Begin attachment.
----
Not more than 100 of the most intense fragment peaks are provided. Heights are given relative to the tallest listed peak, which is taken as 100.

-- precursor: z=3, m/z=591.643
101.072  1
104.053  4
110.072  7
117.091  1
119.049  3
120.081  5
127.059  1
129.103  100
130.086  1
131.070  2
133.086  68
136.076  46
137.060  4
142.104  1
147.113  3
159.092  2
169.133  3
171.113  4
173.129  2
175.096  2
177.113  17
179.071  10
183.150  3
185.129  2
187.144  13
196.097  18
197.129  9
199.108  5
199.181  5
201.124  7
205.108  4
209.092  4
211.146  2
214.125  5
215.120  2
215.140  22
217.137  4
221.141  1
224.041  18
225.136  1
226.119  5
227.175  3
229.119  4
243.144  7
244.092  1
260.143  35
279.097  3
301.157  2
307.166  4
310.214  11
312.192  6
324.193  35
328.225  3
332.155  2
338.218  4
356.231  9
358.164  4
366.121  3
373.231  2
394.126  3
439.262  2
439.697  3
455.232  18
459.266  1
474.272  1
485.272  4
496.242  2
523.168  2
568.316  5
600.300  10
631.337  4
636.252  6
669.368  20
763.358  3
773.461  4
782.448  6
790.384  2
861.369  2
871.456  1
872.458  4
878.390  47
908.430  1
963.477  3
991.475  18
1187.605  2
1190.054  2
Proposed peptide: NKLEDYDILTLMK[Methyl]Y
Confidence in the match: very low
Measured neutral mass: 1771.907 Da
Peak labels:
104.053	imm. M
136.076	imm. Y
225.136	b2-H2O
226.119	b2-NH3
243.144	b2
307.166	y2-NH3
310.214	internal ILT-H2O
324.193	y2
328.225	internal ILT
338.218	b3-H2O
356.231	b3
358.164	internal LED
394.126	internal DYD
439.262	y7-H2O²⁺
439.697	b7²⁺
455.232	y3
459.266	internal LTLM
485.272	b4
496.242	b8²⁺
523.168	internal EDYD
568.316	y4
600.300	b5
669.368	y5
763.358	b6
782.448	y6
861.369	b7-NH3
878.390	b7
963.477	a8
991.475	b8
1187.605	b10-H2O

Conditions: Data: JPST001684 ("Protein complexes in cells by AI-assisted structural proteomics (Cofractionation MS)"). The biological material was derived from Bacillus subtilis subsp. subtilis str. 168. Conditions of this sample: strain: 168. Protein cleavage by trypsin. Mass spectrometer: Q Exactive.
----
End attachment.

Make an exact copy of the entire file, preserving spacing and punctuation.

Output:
Not more than 100 of the most intense fragment peaks are provided. Heights are given relative to the tallest listed peak, which is taken as 100.

-- precursor: z=3, m/z=591.643
101.072  1
104.053  4
110.072  7
117.091  1
119.049  3
120.081  5
127.059  1
129.103  100
130.086  1
131.070  2
133.086  68
136.076  46
137.060  4
142.104  1
147.113  3
159.092  2
169.133  3
171.113  4
173.129  2
175.096  2
177.113  17
179.071  10
183.150  3
185.129  2
187.144  13
196.097  18
197.129  9
199.108  5
199.181  5
201.124  7
205.108  4
209.092  4
211.146  2
214.125  5
215.120  2
215.140  22
217.137  4
221.141  1
224.041  18
225.136  1
226.119  5
227.175  3
229.119  4
243.144  7
244.092  1
260.143  35
279.097  3
301.157  2
307.166  4
310.214  11
312.192  6
324.193  35
328.225  3
332.155  2
338.218  4
356.231  9
358.164  4
366.121  3
373.231  2
394.126  3
439.262  2
439.697  3
455.232  18
459.266  1
474.272  1
485.272  4
496.242  2
523.168  2
568.316  5
600.300  10
631.337  4
636.252  6
669.368  20
763.358  3
773.461  4
782.448  6
790.384  2
861.369  2
871.456  1
872.458  4
878.390  47
908.430  1
963.477  3
991.475  18
1187.605  2
1190.054  2
Proposed peptide: NKLEDYDILTLMK[Methyl]Y
Confidence in the match: very low
Measured neutral mass: 1771.907 Da
Peak labels:
104.053	imm. M
136.076	imm. Y
225.136	b2-H2O
226.119	b2-NH3
243.144	b2
307.166	y2-NH3
310.214	internal ILT-H2O
324.193	y2
328.225	internal ILT
338.218	b3-H2O
356.231	b3
358.164	internal LED
394.126	internal DYD
439.262	y7-H2O²⁺
439.697	b7²⁺
455.232	y3
459.266	internal LTLM
485.272	b4
496.242	b8²⁺
523.168	internal EDYD
568.316	y4
600.300	b5
669.368	y5
763.358	b6
782.448	y6
861.369	b7-NH3
878.390	b7
963.477	a8
991.475	b8
1187.605	b10-H2O

Conditions: Data: JPST001684 ("Protein complexes in cells by AI-assisted structural proteomics (Cofractionation MS)"). The biological material was derived from Bacillus subtilis subsp. subtilis str. 168. Conditions of this sample: strain: 168. Protein cleavage by trypsin. Mass spectrometer: Q Exactive.